perceptions | reflections
P R O X I M I T Y
I'm pacing in a Vegas hotel room, rehearsing my speech, my "story". An incredibly personal moment in my life, on verbal display for thousands to witness.
I mentally struggle with a truth: I can't give the story, only the telling of it.
The constraints of the competition spur creative destruction, as I sculpt a life-changing friendship down to a few core moments.
Start timer, start speech. Mess up a line, reset timer. Repeat.
Start timer, start speech. Finish speech, timer says 3 minutes and 25 seconds. Over on time. Reset timer. Repeat.
Start timer, start speech. Pace to the window...my words trail off.
Open the photos app on my phone, look through the newest photos of my son, uploaded by my wife after their daily adventures. Their smiles remind me of my truths.
Switch back to the timer. Reset.
Start timer, start speech.
S I M I L A R I T Y
Abandoned projects haunt the desktop on my screen like the ghost towns of westerns. In a year where I'm literally in hiding, inspiration feels in short supply.
This isn't some equivalent to writer's block, it's fatigue made manifest. Memory and concentration cracked and shifted, and so crumbled the foundation on which my creativity stood.
I open a new browser tab, and my bookmarks menu, and navigate toward a silent social interaction: perusing the projects of my peers. What new design techniques are they exploring? What statements are they making? Where have our conversations gone in my absence?
A piece catches my attention: Kanye loves Kanye, by Judit Bekker. The soft design contrasts the bold persona, and this contrast encourages me to set aside whatever associations I might bring to the topic. Instead, I'm presented with a simple visual highlighting not only the tragedy of mental illness, but also the voyeuristic delight of millions searching google to witness mental illness.
I carefully investigate Judit's delicate design choices. How do her colors compliment one another? How does she play with shapes and movement? How does she skew the weight across the screen? Where is there heaviness, and where is there lightness?
Questions morph into ideas, and when I feel saturated I return to my own project. A blank canvas meets density of inspiration, of connected ideas and patterns.
C O N T I N U I T Y
With a bit of anticipatory disappointment, I click on the link to the 2020 Tableau Public Viz Gallery. The Tableau Public team always creates brilliant ways to celebrate the works of the community, but the excitement of the Viz Gallery is seeing our digital art take on a physical form. But this is a virtual conference — how do you translate the excitement of a digital work take physical form back into a virtual experience?
The page loads and I'm greeted with an audio track so gentle it stands in opposition to everything that's happened in 2020.
I'm staring into what feels like a real gallery, with printed visualizations hanging in an expertly curated exhibit.
I dissociatively pace this gallery with my fingertips, clicking to navigate moments. In my periphery, I'm still trapped in the same office I've barely left for 8 months — but somehow my mind feels immersed in the world inside my screen.
I find myself engaging each piece far more deeply than I would on Tableau Public or on Twitter, and asking how each piece contributes to the gallery experience. What is Judit Bekker's work saying to Yobanny Samano's?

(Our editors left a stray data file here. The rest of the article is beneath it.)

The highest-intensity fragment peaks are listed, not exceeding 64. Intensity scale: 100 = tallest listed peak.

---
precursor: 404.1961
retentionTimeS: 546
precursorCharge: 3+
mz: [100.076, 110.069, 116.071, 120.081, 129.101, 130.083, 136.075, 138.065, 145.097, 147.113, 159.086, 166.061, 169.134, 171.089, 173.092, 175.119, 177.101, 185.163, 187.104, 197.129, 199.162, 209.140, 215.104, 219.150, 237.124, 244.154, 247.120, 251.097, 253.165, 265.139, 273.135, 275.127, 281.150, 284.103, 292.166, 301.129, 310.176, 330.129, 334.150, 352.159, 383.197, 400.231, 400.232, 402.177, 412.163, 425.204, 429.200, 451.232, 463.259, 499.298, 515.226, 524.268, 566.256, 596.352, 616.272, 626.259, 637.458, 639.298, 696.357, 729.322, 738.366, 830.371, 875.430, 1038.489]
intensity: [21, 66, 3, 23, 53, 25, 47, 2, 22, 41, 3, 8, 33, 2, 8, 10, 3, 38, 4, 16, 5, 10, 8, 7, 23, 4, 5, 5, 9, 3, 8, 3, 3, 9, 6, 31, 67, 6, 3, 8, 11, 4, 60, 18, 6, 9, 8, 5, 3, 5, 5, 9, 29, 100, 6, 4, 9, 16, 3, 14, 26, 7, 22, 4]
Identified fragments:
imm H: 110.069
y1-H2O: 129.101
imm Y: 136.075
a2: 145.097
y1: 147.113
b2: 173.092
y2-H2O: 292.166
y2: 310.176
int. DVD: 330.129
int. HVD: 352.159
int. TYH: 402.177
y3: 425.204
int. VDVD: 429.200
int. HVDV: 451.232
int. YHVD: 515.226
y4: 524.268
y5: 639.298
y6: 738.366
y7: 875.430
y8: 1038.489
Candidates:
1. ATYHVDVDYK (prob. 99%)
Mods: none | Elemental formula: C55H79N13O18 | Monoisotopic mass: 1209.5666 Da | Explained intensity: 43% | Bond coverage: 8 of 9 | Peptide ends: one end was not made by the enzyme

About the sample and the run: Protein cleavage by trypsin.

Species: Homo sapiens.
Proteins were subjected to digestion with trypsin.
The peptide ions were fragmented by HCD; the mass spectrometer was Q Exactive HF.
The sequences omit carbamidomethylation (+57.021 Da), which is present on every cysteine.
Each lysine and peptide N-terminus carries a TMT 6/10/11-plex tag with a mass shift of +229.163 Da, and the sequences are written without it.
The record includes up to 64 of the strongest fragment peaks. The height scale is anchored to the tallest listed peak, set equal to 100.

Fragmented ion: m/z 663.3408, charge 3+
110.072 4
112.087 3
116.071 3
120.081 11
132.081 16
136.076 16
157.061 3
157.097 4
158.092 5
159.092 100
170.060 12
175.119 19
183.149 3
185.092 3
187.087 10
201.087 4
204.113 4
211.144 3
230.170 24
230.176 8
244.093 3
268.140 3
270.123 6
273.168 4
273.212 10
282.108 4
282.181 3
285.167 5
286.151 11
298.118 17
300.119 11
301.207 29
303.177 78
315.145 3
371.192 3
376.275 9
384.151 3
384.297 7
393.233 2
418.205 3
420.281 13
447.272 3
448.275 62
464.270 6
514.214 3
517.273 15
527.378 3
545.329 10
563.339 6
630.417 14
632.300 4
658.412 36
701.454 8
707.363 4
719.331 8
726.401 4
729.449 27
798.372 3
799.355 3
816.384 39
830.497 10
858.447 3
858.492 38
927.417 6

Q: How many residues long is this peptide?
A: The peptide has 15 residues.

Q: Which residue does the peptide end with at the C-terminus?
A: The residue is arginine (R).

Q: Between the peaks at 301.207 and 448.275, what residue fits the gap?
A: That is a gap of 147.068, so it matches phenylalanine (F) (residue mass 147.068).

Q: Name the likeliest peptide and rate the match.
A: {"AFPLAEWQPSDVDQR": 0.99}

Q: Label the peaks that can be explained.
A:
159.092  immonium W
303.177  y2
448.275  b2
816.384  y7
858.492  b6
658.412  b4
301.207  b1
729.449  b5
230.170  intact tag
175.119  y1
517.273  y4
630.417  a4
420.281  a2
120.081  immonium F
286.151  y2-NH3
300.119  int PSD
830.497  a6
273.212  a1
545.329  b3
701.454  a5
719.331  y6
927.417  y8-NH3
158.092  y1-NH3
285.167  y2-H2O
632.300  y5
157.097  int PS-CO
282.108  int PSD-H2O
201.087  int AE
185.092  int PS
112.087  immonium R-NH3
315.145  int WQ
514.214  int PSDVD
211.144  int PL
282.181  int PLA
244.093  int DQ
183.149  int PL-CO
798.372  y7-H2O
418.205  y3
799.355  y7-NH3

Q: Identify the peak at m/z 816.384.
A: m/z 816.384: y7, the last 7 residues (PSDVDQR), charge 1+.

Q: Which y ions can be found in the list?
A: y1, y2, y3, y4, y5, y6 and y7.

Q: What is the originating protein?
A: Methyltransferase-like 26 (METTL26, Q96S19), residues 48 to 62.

What conversation is happening between the three darker palettes in the works of Satoshi Ganeko, Kate Schaub, and Pradeep Kumar G, versus the lighter palettes of the nearby works of Harry Cooney and Bo McCready?
How do Anjushree B V's repetitive circles speak to Robert Janezic's streams?
Then, turning around, my eyes fixate on a detail: sunlight, filtered through leaves, splashing unevenly across the art.
S Y M M E T R Y
I sit at our small office desk. My wife's laptop is in the center: I close it, and shuffle it to the left underneath her books and papers. I slide my laptop from the right, opening it center. I adjust the chair and the lamp.
Our shared office seems to represent something far more meaningful than work. It represents the compartmentalization of unique lives alternating roles. Left, center, left. Right, center, right.
Denial: for the first few months of the pandemic, our office was the thoughtless storage room. Our desk was a tower of boxes, or our laptops rested in their namesake. We resisted acknowledging the longevity of a pandemic mishandled by leaders and the people they led.
Acceptance: a bizarre hope went into cleaning and furnishing a space for work. My wife was beginning her own journey and starting her own business, and assembling and organizing furniture became my way of celebrating a foundational moment on her path to better the world.
Over a year, the same small space has housed many energies, caging creativity but also echoing exciting conversations. The walls proudly display canvas prints of our son's silly faces, ambiguous expressions that function as a Rorschach test: which emotions do I see today?
The green plant life on our walls doesn't grow. It's artificial, because our porch roof blocks the room from getting enough sunlight.
Our windowsill succulents cling to their green.
C O M M O N
F A T E
P A S T
E X P E R I E N C E
I'm sitting motionless in January rush hour traffic, just barely not shouting at one of my mentors so I'm heard over the other idling engines.
"I've got double your years behind me, I hope that would give me something special besides Medicare." Humor, an often unacknowledged-but-critical element of good mentoring.
B A L A N C E
C L O S U R E